On September 21 , Ervin took to Facebook to publicly whine about how "unfair" this has been for her. "The Navy has decided to punish me for defending the Constitution and has taken away my equipment I need to do my Naval job," she wrote, according to .

Hey, Janaye, the Navy did not take ANYTHING from you... you forfeited your own job when you knowingly violated a general order.





He was getting old and paunchy
And his hair was falling fast,
And he sat around the Legion,
Telling stories of the past.

Of a war that he once fought in
And the deeds that he had done,
In his exploits with his buddies;
They were heroes, every one.

And 'tho sometimes to his neighbors
His tales became a joke,
All his buddies listened quietly
For they knew where of he spoke.

But we'll hear his tales no longer,
For ol' Joe has passed away,
And the world's a little poorer
For a Veteran died today.

He won't be mourned by many,
Just his children and his wife.
For he lived an ordinary,
Very quiet sort of life.

He held a job and raised a family,
Going quietly on his way;
And the world won't note his passing,
'Tho a Veteran died today.

When politicians leave this earth,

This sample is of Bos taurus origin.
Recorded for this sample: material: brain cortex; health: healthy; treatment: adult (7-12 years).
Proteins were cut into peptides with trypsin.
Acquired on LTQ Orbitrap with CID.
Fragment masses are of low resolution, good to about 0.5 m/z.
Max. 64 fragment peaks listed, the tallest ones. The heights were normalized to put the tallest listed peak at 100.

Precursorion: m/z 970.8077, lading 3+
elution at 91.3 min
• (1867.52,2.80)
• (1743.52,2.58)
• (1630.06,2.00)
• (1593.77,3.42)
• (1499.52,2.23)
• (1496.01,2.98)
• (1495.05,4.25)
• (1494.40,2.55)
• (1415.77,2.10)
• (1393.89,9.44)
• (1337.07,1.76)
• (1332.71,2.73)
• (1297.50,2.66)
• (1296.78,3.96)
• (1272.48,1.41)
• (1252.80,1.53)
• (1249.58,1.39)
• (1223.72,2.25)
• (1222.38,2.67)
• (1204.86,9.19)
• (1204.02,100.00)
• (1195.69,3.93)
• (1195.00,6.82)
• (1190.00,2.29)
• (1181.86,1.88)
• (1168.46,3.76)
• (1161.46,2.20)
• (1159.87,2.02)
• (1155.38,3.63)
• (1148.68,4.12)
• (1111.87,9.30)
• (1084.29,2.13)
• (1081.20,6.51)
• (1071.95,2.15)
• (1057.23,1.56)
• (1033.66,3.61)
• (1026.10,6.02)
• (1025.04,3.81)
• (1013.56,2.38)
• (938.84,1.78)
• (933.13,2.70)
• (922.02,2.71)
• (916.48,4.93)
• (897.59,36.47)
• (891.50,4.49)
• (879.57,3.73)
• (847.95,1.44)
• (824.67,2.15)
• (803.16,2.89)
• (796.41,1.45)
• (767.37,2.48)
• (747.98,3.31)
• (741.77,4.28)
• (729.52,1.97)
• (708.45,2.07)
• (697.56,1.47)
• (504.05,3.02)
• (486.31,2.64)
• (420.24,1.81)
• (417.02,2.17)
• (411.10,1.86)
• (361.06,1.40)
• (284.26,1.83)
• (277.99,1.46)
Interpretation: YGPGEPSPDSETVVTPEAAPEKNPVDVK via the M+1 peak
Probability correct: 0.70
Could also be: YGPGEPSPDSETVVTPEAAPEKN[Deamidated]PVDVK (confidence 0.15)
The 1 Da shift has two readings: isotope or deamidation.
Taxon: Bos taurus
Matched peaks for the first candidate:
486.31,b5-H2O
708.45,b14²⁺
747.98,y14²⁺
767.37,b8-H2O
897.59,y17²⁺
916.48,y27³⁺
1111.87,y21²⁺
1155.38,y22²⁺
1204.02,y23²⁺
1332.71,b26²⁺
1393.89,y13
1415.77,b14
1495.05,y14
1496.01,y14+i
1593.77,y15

Their bodies lie in state,
While thousands note their passing,
And proclaim that they were great.

Papers tell of their life stories
From the time that they were young,
But the passing of a Veteran
Goes unnoticed, and unsung.
Is the greatest contribution
To the welfare of our land,
Some jerk who breaks his promise
And cons his fellow man?

Or the ordinary fellow
Who in times of war and strife,
Goes off to serve his country
And offers up his life?

The politician's stipend
And the style in which he lives,
Are often disproportionate,
To the service that he gives.

While the ordinary Veteran,
Who offered up his all,
Is paid off with a medal
And perhaps a pension, small.

It is not the politicians
With their compromise and ploys,
Who won for us the freedom
That our country now enjoys.

Should you find yourself in danger,
With your enemies at hand,
Would you really want some cop-out,
With his ever-waffling stand?

Or would you want a Veteran
His home, his country, his kin,
Just a common Veteran,
Who would fight until the end.

He was just a common Veteran,
And his ranks are growing thin,
But his presence should remind us
We may need his likes again.
For when countries are in conflict,
We find the Veteran's part,
Is to clean up all the troubles
That the politicians start.
If we cannot do him honor
While he's here to hear the praise,
Then at least let's give him homage
At the ending of his days.
Perhaps just a simple headline
In the paper that might say:


53550 M-40
Marcellus, MI

Opening Hours

Friday 15:00 - 20:00
Saturday 12:00 - 20:00
Sunday 12:00 - 20:00


(269) 646-3498